IRS Form 3520: Reporting Requirements Involving Foreign Trusts and Foreign Gifts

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U.S. taxpayers who have participated in transactions involving foreign trusts or received large sums of money from abroad may be required to inform the IRS of these activities via Form 3520.  This article explores who needs to file this form, what must get reported, and the consequences for failing to do so.

What is IRS Form 3520 and Who Needs to File It?

IRS Form 3520, Annual Return to Report Transactions With Foreign Trusts and Receipt of Certain Foreign Gifts, is an informational return which does not involve the calculation of a tax liability or a refund but rather provides information.  This form serves to notify the IRS with respect to:

  • Certain transactions with foreign trusts.
  • Ownership of foreign trusts.
  • Receipt of certain large gifts or bequests from certain foreign persons.

Internal Revenue Code section 7701(a)(30)(E) defines a “foreign trust” as one where 1) the United States is unable to exercise primary jurisdiction over the administration of the trust (the “court test”) or 2) all substantial decisions of the trust are made by foreign persons who are not U.S citizens (the “control test”).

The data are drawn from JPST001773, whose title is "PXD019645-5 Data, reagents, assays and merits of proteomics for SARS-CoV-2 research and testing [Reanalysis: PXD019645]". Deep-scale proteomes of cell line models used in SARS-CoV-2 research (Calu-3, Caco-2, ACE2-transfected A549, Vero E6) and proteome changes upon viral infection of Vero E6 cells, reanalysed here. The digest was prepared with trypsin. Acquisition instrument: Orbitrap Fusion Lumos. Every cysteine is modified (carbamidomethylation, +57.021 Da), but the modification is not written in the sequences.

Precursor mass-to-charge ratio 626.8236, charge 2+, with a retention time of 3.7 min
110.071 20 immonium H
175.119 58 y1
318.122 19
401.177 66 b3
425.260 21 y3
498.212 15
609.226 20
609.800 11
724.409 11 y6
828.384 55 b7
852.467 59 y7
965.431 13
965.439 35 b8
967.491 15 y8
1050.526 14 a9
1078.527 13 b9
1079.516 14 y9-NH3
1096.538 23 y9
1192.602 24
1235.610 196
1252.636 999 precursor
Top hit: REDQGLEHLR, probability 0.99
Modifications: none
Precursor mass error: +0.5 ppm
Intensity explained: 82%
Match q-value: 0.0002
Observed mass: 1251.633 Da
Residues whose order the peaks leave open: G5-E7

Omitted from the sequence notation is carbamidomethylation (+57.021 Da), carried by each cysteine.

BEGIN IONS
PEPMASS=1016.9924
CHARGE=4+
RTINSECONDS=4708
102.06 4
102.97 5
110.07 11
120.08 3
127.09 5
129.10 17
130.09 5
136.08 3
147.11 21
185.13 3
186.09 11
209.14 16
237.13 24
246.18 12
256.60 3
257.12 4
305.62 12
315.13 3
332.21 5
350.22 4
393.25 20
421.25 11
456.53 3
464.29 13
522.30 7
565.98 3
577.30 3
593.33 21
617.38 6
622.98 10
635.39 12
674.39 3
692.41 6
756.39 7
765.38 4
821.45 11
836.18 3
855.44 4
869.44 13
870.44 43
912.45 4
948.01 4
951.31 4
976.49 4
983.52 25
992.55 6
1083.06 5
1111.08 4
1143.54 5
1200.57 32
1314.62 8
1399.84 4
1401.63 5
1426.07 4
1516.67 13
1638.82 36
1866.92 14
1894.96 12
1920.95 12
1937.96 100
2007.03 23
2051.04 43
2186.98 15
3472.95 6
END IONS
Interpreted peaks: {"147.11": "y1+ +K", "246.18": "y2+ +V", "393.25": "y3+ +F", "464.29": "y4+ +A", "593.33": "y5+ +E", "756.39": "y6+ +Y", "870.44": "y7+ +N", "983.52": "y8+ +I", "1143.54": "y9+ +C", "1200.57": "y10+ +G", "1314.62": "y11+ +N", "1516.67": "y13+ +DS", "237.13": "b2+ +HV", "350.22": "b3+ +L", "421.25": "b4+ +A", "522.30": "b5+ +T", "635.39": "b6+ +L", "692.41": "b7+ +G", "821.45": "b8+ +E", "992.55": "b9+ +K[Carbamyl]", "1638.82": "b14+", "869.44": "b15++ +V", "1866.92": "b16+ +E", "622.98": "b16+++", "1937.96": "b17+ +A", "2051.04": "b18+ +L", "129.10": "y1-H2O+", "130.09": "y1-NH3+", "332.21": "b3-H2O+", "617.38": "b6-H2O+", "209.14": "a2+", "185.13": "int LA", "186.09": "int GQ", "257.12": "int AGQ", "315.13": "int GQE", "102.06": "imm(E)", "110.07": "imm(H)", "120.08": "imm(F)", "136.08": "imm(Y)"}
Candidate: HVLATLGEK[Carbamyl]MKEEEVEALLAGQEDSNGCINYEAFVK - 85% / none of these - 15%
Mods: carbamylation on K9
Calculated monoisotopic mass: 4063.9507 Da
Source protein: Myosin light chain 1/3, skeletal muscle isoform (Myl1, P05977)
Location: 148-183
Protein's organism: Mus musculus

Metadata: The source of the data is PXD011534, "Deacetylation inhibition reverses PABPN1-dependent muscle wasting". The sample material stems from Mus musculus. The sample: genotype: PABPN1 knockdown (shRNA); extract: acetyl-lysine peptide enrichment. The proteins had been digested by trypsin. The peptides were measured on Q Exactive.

Most trusts that are settled or created outside of the U.S. are considered foreign as they are outside of our courts’ jurisdiction.  Similarly, a foreign person who holds the power to appoint a trustee under the trust is enough to signal the existence of a foreign trust under the control test.

There are three circumstances under which a U.S. taxpayer will need to file Form 3520:

  • You are a U.S. owner of a foreign trust (Part II on Form 3520).
  • You make certain transactions with a foreign trust (Parts I and III on Form 3520).
  • You receive a large gift or inheritance from someone abroad (Part IV on Form 3520).

The Code clarifies that U.S. taxpayers who are deemed a “responsible party” (grantor, transferor, or executor) for reporting a “reportable event” (creation of foreign trust, transfer to foreign trust, death of U.S. citizen with ties to a foreign trust) will be required to file the form.